If your lawn gets carpeted in leaves every fall, you might lug out the rake and dispose of them and feel very good about that work. But it’s misplaced effort. Not only are you taking a perfectly biodegradable material and putting it into containers and landfills, you’re also missing out on the superpowered effects of mulching your leaves. Many mowers have a mulch setting, but you can get the same effect just by setting your mower blades as high as possible and removing the grass receptacle. Those tiny bits of dead leaves will feed your lawn and make it healthier, while covering up bare spots where weeds would otherwise take root.
Weeds can ruin a beautiful lawn; we all know a lawn obsessive who will literally race out of the house to attack a weed the moment they see it. Weeding is a fact of life if you want a nice lawn, but using chemical herbicides is a very bad idea. No matter how well-formulated or how carefully used, you’re introducing poisons into the ecosystem of your lawn. These poisons can not only affect your family’s health, they can also damage the grass you’re trying to protect. If you must use chemical herbicides (as opposed to less dangerous natural weed-killers), use them very sparingly, and only in the specific spots where weeds have sprouted.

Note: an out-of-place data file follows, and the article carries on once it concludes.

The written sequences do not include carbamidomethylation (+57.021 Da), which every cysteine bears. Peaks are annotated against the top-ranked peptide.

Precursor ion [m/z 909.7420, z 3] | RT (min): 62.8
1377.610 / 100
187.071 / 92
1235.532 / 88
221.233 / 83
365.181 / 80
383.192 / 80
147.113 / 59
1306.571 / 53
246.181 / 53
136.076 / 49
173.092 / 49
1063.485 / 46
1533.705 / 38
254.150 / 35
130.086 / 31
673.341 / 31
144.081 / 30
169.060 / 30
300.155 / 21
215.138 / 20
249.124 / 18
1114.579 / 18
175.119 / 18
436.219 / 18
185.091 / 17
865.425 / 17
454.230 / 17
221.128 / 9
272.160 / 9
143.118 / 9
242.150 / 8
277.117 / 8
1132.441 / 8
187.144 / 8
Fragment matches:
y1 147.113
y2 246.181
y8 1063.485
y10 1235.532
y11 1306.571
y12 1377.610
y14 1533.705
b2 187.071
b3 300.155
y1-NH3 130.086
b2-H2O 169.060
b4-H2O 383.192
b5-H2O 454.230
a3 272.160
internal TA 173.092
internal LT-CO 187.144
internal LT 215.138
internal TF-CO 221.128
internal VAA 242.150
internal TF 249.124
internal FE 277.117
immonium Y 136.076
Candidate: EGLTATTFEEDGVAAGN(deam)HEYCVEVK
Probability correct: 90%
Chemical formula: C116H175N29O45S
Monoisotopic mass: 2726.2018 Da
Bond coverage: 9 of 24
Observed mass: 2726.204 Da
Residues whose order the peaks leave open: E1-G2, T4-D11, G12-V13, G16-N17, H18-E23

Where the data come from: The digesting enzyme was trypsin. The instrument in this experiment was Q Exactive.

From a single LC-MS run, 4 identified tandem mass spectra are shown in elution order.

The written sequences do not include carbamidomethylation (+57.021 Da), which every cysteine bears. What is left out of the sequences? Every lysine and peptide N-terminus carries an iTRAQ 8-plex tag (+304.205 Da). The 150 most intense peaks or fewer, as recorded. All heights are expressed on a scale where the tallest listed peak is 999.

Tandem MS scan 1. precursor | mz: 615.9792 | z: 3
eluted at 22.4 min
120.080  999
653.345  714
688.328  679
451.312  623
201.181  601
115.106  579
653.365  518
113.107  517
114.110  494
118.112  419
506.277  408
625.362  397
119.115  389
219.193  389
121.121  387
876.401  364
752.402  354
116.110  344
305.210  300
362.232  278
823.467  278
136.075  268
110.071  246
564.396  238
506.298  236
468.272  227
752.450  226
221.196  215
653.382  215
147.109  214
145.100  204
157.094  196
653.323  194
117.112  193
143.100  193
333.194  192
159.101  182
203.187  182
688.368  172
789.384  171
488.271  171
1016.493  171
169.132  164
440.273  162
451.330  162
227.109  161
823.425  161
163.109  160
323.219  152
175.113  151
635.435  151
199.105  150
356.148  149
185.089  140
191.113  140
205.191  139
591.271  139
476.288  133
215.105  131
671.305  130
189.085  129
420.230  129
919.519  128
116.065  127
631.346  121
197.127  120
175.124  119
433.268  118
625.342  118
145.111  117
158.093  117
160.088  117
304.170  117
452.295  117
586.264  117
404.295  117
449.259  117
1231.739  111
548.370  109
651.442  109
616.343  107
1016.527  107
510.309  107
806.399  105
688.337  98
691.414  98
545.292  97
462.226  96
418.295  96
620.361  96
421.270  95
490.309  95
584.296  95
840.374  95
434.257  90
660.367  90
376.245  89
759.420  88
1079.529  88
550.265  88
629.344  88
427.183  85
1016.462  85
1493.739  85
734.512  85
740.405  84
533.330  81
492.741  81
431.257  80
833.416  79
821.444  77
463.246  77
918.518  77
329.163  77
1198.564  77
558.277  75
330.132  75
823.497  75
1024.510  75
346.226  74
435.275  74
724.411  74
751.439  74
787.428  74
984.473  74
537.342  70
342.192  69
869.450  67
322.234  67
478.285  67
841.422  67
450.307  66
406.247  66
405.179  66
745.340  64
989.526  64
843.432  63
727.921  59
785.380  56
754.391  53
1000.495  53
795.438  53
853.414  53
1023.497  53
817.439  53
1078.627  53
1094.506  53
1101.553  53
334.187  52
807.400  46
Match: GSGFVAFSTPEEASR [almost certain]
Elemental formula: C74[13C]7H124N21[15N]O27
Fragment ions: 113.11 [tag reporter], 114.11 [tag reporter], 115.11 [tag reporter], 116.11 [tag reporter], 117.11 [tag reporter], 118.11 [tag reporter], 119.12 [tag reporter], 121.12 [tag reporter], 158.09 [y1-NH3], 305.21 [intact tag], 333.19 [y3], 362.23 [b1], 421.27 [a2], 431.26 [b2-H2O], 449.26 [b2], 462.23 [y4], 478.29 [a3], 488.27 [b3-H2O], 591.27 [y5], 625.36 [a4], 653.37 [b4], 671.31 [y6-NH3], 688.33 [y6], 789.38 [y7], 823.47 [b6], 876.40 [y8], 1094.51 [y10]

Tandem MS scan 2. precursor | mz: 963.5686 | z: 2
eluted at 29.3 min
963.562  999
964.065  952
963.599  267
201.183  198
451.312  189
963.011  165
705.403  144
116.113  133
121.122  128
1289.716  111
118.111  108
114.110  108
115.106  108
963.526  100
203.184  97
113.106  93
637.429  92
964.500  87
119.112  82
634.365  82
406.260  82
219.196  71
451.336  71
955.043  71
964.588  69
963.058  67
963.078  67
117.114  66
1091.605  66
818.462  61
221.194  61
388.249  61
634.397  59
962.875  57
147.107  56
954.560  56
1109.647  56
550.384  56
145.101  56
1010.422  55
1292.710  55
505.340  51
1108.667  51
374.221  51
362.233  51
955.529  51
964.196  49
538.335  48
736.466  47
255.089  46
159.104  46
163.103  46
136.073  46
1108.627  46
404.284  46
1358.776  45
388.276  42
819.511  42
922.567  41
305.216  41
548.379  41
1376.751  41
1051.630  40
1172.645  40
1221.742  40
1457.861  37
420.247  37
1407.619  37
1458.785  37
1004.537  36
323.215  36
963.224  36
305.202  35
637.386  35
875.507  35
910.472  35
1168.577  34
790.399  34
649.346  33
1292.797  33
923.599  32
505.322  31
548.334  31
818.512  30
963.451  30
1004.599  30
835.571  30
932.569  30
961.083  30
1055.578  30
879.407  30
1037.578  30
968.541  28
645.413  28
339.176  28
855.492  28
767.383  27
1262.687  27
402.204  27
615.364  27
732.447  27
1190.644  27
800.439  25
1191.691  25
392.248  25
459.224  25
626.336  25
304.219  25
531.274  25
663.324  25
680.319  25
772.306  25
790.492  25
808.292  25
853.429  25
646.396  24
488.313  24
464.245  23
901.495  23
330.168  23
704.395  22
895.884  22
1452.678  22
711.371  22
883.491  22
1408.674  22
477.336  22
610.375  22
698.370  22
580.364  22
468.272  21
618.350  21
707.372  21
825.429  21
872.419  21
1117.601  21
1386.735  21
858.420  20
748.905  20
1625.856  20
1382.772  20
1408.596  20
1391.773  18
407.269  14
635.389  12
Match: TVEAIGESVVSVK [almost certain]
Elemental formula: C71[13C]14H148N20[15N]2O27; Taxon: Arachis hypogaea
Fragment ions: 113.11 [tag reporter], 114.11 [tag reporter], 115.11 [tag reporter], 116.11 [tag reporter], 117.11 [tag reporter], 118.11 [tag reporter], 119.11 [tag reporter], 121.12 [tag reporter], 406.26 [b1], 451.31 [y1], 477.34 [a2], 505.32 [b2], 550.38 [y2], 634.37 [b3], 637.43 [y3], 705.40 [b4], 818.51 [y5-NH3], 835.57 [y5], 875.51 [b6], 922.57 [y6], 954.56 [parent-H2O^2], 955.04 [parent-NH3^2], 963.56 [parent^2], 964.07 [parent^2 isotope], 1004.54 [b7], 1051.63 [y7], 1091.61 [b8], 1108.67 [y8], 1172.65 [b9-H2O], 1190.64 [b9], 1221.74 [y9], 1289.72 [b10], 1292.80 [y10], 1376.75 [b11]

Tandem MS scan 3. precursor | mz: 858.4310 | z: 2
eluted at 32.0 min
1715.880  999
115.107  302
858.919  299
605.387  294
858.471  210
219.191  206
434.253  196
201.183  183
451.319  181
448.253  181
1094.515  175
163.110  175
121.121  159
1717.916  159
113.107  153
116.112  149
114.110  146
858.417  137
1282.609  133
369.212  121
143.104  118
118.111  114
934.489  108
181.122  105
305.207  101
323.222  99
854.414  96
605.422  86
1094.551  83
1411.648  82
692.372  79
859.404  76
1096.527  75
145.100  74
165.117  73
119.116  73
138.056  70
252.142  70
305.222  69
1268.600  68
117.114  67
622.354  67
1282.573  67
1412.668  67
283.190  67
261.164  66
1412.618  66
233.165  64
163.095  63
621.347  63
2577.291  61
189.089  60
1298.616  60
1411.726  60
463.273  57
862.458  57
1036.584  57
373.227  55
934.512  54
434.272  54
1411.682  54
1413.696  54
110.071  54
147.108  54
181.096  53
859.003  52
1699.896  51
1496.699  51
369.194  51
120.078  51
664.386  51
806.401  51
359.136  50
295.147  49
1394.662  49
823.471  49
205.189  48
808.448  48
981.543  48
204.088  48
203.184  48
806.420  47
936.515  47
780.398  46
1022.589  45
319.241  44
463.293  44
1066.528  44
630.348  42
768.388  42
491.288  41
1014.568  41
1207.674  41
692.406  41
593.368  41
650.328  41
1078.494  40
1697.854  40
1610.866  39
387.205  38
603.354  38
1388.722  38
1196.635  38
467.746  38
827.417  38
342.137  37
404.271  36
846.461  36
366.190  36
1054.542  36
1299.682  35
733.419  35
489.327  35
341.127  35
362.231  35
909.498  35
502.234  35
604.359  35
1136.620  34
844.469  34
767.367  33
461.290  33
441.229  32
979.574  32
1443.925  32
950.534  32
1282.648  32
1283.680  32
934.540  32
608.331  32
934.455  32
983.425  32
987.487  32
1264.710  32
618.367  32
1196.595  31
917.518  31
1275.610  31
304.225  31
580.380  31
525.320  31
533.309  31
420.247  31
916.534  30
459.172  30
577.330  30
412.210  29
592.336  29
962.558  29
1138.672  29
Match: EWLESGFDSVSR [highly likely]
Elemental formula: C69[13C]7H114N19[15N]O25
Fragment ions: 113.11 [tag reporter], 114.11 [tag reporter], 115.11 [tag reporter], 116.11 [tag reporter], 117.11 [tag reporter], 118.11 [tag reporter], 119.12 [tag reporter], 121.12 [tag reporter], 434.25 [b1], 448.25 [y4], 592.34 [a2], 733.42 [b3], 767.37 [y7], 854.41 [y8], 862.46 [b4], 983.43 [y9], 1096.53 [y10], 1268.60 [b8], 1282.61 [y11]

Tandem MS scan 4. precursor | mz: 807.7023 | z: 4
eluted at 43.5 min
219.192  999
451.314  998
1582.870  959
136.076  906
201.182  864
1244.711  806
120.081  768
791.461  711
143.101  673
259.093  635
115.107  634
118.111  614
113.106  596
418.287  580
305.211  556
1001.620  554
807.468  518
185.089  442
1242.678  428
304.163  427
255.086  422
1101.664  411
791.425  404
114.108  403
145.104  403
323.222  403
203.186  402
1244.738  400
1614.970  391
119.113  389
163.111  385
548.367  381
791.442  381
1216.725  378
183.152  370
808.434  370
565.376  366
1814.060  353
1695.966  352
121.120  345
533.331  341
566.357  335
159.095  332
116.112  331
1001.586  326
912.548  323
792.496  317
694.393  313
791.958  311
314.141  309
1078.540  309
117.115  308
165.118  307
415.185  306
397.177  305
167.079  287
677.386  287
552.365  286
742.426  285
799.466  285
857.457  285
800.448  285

If you water your lawn whenever it’s convenient, you’re probably doing it wrong. Science tells us that the best time to water your lawn is early in the morning. This gives the water a chance to penetrate and the grass a chance to absorb it before the sun evaporates it all, and also ensures your lawn is cool and watered by the time the sun gets really intense. Watering at night is a bad idea because the moisture will linger, encouraging diseases and fungus, but if you miss the morning hours, the late afternoon when the sun is less intense is your next-best choice.
It’s a natural instinct to remove the clippings after mowing your lawn—it looks messy, and if your goal is a perfectly manicured lawn, that can be irritating. But unless you’re hosting an event, it’s much better for your lawn if you just leave those grass clippings there. They will provide mulch for your lawn, protecting it from weeds and feeding the remaining grass. Mulch can actually reduce the need for fertilizer, saving you cash as well.
Whether it’s furniture, gear, or just junk you don’t have any other place for, leaving stuff sitting on your lawn is a great way to create near-permanent bald spots. It should be pretty obvious: Stuff left on your lawn prevents sunlight from getting to the grass beneath it, and damages the grass blades to boot. Leaving a kiddie pool or a bunch of junk in one spot for a long time will pretty much guarantee some unsightly brown and bald spots.